ExxonMobil Corporation (NYSE: XOM) is one of the world's largest integrated energy companies. If you're thinking about investing in the oil and natural gas industry, you should put this diversified global player on your short list. Here are seven reasons now could be a good time to buy this stock and hold forever.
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One of the biggest knocks against oil is that the world is moving away from dirty, carbon-based fuels. That may be true over the very long term, but it's going to be a transition, not an instant cut-over. For example, in OPEC's world oil outlook, the influential oil organization highlights continued population growth as a key driver of slowly expanding energy demand.
OPEC expects renewable energy demand to grow faster than any other energy option through 2040, with a 6.6% annual growth rate. (Note that this is off a relatively small base.) Oil demand, meanwhile, is still expected to grow 0.6% annually. That may not sound like much, but it's enough to increase total demand by 17% between 2014 and 2040. Yes, renewables will be making the headlines, but oil isn't going away anytime soon. And there's enough room for oil demand to grow, even if its slice of the total pie declines.
Image source: ExxonMobil Corporation.
This is big-picture, but the first reason to look at ExxonMobil is that the hype about oil going away is overblown.
The second reason to like Exxon is its global reach and product breadth. This goes beyond the concept that Exxon has operations around the world and, thus, isn't reliant on just one region to support its business. After all, oil is a globally traded commodity that's easy to transport -- which is one of the reasons the fuel is so popular. Being in the right places in the world is good, but not enough.
The real benefit of diversification at Exxon goes a little deeper. For example, it has operations in offshore drilling, onshore drilling, and Canadian oil sands; it drills for oil and gas; and it uses its oil and gas to make chemicals and other refined products, like gasoline. Drilling for oil is a huge part of the business, but it isn't the only part. And even when it comes to drilling, Exxon is doing more than just one thing.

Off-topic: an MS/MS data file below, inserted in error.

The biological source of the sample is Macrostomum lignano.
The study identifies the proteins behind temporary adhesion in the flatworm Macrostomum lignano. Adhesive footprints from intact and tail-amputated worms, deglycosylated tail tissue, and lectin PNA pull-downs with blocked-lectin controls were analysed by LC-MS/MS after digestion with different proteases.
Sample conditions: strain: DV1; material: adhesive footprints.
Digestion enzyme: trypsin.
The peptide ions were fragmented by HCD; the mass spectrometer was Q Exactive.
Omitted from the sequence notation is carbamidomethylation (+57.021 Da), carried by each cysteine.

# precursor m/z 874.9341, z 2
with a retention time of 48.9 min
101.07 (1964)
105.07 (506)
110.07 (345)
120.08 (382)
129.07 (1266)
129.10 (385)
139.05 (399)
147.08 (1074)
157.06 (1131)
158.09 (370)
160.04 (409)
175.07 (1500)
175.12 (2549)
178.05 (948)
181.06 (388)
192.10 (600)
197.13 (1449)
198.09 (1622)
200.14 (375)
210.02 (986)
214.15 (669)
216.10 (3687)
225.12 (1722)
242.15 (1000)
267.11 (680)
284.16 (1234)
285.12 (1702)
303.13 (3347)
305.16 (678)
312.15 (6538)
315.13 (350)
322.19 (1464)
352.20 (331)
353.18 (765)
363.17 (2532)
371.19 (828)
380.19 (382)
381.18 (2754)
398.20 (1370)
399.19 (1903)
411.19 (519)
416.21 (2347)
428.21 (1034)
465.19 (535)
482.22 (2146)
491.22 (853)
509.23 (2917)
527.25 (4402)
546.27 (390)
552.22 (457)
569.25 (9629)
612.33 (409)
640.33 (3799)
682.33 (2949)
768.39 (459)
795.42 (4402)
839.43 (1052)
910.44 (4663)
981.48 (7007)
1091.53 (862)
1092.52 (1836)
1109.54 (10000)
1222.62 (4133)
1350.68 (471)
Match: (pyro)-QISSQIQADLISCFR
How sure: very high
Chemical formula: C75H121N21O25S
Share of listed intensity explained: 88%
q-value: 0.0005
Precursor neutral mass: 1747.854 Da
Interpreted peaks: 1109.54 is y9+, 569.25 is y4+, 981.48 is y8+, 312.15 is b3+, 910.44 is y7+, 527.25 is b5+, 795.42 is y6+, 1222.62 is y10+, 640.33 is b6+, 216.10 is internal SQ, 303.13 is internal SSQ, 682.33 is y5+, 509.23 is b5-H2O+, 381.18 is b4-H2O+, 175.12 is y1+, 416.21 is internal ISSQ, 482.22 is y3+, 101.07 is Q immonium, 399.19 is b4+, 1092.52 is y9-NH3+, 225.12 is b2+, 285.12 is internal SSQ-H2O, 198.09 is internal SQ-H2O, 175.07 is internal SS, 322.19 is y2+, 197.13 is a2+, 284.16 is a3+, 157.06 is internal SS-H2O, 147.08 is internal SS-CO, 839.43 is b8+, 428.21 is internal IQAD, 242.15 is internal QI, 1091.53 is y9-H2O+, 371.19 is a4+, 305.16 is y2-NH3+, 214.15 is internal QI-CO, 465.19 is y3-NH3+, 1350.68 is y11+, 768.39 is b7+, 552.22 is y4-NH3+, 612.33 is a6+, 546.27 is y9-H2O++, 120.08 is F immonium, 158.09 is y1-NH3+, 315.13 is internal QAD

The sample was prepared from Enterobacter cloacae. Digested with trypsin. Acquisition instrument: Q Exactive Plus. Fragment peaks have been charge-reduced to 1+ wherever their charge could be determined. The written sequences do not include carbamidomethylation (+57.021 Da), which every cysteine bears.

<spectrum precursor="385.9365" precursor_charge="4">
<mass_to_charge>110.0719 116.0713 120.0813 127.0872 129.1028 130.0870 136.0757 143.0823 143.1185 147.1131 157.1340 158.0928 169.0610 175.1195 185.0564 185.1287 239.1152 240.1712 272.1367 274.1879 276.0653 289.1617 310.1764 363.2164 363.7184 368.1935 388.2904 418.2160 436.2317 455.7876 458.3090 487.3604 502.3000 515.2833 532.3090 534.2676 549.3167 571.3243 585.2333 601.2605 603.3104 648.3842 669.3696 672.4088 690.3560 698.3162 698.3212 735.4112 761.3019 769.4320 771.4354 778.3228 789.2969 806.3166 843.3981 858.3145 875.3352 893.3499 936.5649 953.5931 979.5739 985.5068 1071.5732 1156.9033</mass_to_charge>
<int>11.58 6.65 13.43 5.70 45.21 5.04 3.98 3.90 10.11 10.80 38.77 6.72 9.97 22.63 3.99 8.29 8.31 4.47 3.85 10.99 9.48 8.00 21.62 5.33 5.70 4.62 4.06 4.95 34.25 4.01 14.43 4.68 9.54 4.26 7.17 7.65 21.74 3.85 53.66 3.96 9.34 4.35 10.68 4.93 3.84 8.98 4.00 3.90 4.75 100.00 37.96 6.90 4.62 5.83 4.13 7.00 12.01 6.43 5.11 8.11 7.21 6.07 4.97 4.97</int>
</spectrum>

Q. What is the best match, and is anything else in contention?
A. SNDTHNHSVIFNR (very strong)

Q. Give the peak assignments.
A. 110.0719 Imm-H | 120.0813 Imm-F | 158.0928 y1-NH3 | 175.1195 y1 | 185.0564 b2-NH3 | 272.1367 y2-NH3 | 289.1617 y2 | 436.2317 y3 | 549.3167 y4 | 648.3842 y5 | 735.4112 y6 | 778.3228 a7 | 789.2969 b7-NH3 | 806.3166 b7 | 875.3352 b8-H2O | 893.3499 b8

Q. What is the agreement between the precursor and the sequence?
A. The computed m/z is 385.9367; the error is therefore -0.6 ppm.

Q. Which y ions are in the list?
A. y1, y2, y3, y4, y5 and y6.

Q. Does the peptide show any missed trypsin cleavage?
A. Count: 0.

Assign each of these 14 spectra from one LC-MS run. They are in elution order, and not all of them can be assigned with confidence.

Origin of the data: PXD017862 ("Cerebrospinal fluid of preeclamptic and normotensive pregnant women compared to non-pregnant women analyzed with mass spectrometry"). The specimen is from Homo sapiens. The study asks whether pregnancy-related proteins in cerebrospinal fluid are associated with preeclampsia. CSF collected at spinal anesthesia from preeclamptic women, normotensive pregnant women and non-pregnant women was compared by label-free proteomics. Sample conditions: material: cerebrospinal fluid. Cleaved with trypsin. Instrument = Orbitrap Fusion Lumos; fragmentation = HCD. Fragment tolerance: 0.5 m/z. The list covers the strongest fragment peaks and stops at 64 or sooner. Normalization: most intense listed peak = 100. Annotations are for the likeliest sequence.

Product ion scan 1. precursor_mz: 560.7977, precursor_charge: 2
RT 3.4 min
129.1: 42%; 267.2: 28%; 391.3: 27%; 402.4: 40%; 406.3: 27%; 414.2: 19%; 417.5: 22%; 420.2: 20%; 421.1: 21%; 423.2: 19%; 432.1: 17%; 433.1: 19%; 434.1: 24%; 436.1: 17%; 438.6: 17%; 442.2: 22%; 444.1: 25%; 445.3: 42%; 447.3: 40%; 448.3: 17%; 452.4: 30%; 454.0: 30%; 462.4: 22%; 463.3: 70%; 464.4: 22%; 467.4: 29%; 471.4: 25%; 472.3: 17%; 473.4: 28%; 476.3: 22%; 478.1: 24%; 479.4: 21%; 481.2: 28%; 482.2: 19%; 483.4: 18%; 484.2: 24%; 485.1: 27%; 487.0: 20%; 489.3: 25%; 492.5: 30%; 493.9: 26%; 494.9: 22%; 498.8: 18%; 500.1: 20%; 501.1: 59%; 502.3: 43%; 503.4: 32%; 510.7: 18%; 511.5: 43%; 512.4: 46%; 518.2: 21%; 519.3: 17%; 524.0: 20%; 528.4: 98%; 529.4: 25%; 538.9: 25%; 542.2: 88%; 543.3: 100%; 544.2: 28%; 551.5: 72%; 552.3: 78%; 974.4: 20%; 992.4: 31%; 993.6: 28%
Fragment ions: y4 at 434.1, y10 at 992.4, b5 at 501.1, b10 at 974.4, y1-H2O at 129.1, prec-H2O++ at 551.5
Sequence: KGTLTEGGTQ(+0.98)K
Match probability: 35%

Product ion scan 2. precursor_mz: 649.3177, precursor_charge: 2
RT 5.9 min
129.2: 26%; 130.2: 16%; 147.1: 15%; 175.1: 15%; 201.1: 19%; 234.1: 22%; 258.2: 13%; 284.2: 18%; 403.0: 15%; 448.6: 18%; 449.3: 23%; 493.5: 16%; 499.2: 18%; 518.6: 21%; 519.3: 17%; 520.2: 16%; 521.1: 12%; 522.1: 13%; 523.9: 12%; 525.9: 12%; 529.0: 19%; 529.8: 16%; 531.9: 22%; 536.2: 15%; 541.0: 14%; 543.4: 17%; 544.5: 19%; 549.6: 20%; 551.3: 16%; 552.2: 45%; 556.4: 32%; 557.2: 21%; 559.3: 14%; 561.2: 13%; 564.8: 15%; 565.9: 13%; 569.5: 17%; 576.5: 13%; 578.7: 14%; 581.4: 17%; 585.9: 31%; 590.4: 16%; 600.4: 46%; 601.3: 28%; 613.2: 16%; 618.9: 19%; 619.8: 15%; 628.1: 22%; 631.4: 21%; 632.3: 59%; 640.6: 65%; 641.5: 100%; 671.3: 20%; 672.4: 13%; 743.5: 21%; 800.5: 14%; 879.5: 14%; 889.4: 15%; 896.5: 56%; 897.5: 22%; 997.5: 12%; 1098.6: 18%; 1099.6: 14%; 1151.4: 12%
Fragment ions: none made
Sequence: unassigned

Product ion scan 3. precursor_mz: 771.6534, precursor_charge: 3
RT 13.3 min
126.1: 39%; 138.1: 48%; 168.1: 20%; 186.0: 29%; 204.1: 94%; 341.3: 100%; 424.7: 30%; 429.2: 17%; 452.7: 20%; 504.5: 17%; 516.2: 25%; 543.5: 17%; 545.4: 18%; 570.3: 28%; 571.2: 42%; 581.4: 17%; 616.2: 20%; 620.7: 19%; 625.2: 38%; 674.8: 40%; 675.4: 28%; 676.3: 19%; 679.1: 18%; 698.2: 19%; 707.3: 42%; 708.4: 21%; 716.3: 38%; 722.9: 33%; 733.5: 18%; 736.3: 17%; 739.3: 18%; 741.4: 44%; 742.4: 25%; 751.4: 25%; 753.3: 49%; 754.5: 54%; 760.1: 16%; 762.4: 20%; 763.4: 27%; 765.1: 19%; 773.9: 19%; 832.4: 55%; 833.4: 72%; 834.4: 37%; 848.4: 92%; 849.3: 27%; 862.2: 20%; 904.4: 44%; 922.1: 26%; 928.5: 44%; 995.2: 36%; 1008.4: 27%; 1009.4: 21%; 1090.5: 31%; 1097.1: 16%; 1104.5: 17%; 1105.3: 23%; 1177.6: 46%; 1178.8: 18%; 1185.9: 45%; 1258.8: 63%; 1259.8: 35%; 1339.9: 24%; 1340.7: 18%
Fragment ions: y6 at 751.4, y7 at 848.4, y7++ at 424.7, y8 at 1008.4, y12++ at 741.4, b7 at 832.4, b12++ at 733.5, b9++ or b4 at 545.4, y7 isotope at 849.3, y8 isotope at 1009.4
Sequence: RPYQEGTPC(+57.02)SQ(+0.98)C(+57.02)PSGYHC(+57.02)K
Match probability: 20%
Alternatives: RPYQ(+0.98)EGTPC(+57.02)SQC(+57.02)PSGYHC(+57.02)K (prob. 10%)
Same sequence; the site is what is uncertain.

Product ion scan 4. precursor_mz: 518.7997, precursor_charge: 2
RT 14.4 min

Take a look at 2015 for a quick example of the benefits of this diversification. It was a horrible year for the company's drilling operations, which saw earnings fall roughly 75% as oil prices fell. The company's downstream operations, though, saw earnings more than double, benefiting from the lower oil prices improving the company's refining margins. That wasn't enough to make up for the declines in the upstream business, but it certainly helped soften the blow of a deep oil downturn. Exxon's broad diversification, then, can help you stick around even in the worst of times.
3. Dividend history
Points one and two are available from other oil majors, including Chevron (NYSE: CVX). However, when it comes to increasing dividends year in and year out, Exxon stands apart from the pack. It has shown a commitment to rewarding shareholders that no other oil major can match.
To put a number on that, Exxon has increased its dividend year-in and year-out for 34 years. I highlighted Chevron here because it's the only oil major that comes close to Exxon, with a 29-year streak. While both are impressive, Exxon has a longer run. But there's more to this story.
Chevron actually kept its dividend static for 10 consecutive quarters during the oil downturn that started in 2014. That's a year and half without a hike. The annual streak stayed alive because Chevron has a history of increasing the dividend during the middle of the year -- it was a timing thing. Exxon, meanwhile, increased its own each year during the downturn. It shows a vastly different level of commitment to shareholders.
4. Dividend yield